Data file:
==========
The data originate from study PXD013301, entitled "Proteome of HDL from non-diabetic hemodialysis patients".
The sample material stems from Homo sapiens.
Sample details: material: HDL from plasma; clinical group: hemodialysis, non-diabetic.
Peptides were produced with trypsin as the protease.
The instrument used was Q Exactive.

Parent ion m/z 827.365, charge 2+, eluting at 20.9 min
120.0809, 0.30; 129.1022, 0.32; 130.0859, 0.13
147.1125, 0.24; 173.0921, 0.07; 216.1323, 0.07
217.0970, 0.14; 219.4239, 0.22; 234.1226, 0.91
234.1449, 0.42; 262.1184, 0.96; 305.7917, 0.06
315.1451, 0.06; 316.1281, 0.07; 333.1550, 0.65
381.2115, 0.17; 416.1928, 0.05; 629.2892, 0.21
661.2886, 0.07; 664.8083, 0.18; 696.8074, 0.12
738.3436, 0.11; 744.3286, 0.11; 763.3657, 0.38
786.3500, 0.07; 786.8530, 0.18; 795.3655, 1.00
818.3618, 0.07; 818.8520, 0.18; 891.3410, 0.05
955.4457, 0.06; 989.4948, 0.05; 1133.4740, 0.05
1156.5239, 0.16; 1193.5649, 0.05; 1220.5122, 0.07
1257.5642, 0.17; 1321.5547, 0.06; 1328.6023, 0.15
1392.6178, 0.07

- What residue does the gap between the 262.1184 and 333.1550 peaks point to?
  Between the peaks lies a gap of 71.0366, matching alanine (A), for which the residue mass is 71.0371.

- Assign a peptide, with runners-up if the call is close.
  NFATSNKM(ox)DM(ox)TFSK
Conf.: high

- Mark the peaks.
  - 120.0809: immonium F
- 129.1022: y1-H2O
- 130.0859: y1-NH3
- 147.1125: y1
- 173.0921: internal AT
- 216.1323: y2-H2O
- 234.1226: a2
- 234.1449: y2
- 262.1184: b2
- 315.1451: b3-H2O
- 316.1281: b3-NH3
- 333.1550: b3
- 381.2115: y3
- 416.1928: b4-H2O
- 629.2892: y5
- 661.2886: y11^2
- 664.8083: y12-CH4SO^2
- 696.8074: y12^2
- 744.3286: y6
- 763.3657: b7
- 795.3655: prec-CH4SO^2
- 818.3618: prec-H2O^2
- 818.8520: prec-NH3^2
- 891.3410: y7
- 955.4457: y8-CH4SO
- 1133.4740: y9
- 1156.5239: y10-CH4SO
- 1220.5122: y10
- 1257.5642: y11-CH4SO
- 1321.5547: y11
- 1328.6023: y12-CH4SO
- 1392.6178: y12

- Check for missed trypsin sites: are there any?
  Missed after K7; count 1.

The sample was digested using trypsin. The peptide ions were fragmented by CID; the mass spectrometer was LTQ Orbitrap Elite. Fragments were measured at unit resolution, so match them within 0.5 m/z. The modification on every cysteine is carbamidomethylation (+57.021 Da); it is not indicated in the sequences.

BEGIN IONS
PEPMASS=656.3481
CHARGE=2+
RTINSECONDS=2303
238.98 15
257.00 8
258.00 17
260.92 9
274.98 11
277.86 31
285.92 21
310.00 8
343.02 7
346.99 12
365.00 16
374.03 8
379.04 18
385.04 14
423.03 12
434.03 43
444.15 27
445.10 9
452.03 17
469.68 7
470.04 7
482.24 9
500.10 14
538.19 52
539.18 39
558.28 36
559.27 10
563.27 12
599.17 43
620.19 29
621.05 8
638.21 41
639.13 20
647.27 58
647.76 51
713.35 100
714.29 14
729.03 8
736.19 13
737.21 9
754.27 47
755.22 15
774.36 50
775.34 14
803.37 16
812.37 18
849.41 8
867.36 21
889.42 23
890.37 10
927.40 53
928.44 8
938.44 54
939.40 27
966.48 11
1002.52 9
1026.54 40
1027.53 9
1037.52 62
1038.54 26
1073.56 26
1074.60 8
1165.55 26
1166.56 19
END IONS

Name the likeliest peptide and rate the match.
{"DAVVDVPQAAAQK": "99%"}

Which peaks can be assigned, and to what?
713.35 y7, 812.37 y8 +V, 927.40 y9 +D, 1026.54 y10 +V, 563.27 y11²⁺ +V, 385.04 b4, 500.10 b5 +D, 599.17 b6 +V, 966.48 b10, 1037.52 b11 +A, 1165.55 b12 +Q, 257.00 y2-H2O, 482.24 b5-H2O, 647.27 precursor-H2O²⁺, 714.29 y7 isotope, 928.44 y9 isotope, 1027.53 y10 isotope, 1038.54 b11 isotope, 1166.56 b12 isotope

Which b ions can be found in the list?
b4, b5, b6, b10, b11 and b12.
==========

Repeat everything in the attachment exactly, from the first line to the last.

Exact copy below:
The data originate from study PXD013301, entitled "Proteome of HDL from non-diabetic hemodialysis patients".
The sample material stems from Homo sapiens.
Sample details: material: HDL from plasma; clinical group: hemodialysis, non-diabetic.
Peptides were produced with trypsin as the protease.
The instrument used was Q Exactive.

Parent ion m/z 827.365, charge 2+, eluting at 20.9 min
120.0809, 0.30; 129.1022, 0.32; 130.0859, 0.13
147.1125, 0.24; 173.0921, 0.07; 216.1323, 0.07
217.0970, 0.14; 219.4239, 0.22; 234.1226, 0.91
234.1449, 0.42; 262.1184, 0.96; 305.7917, 0.06
315.1451, 0.06; 316.1281, 0.07; 333.1550, 0.65
381.2115, 0.17; 416.1928, 0.05; 629.2892, 0.21
661.2886, 0.07; 664.8083, 0.18; 696.8074, 0.12
738.3436, 0.11; 744.3286, 0.11; 763.3657, 0.38
786.3500, 0.07; 786.8530, 0.18; 795.3655, 1.00
818.3618, 0.07; 818.8520, 0.18; 891.3410, 0.05
955.4457, 0.06; 989.4948, 0.05; 1133.4740, 0.05
1156.5239, 0.16; 1193.5649, 0.05; 1220.5122, 0.07
1257.5642, 0.17; 1321.5547, 0.06; 1328.6023, 0.15
1392.6178, 0.07

- What residue does the gap between the 262.1184 and 333.1550 peaks point to?
  Between the peaks lies a gap of 71.0366, matching alanine (A), for which the residue mass is 71.0371.

- Assign a peptide, with runners-up if the call is close.
  NFATSNKM(ox)DM(ox)TFSK
Conf.: high

- Mark the peaks.
  - 120.0809: immonium F
- 129.1022: y1-H2O
- 130.0859: y1-NH3
- 147.1125: y1
- 173.0921: internal AT
- 216.1323: y2-H2O
- 234.1226: a2
- 234.1449: y2
- 262.1184: b2
- 315.1451: b3-H2O
- 316.1281: b3-NH3
- 333.1550: b3
- 381.2115: y3
- 416.1928: b4-H2O
- 629.2892: y5
- 661.2886: y11^2
- 664.8083: y12-CH4SO^2
- 696.8074: y12^2
- 744.3286: y6
- 763.3657: b7
- 795.3655: prec-CH4SO^2
- 818.3618: prec-H2O^2
- 818.8520: prec-NH3^2
- 891.3410: y7
- 955.4457: y8-CH4SO
- 1133.4740: y9
- 1156.5239: y10-CH4SO
- 1220.5122: y10
- 1257.5642: y11-CH4SO
- 1321.5547: y11
- 1328.6023: y12-CH4SO
- 1392.6178: y12

- Check for missed trypsin sites: are there any?
  Missed after K7; count 1.

The sample was digested using trypsin. The peptide ions were fragmented by CID; the mass spectrometer was LTQ Orbitrap Elite. Fragments were measured at unit resolution, so match them within 0.5 m/z. The modification on every cysteine is carbamidomethylation (+57.021 Da); it is not indicated in the sequences.

BEGIN IONS
PEPMASS=656.3481
CHARGE=2+
RTINSECONDS=2303
238.98 15
257.00 8
258.00 17
260.92 9
274.98 11
277.86 31
285.92 21
310.00 8
343.02 7
346.99 12
365.00 16
374.03 8
379.04 18
385.04 14
423.03 12
434.03 43
444.15 27
445.10 9
452.03 17
469.68 7
470.04 7
482.24 9
500.10 14
538.19 52
539.18 39
558.28 36
559.27 10
563.27 12
599.17 43
620.19 29
621.05 8
638.21 41
639.13 20
647.27 58
647.76 51
713.35 100
714.29 14
729.03 8
736.19 13
737.21 9
754.27 47
755.22 15
774.36 50
775.34 14
803.37 16
812.37 18
849.41 8
867.36 21
889.42 23
890.37 10
927.40 53
928.44 8
938.44 54
939.40 27
966.48 11
1002.52 9
1026.54 40
1027.53 9
1037.52 62
1038.54 26
1073.56 26
1074.60 8
1165.55 26
1166.56 19
END IONS

Name the likeliest peptide and rate the match.
{"DAVVDVPQAAAQK": "99%"}

Which peaks can be assigned, and to what?
713.35 y7, 812.37 y8 +V, 927.40 y9 +D, 1026.54 y10 +V, 563.27 y11²⁺ +V, 385.04 b4, 500.10 b5 +D, 599.17 b6 +V, 966.48 b10, 1037.52 b11 +A, 1165.55 b12 +Q, 257.00 y2-H2O, 482.24 b5-H2O, 647.27 precursor-H2O²⁺, 714.29 y7 isotope, 928.44 y9 isotope, 1027.53 y10 isotope, 1038.54 b11 isotope, 1166.56 b12 isotope

Which b ions can be found in the list?
b4, b5, b6, b10, b11 and b12.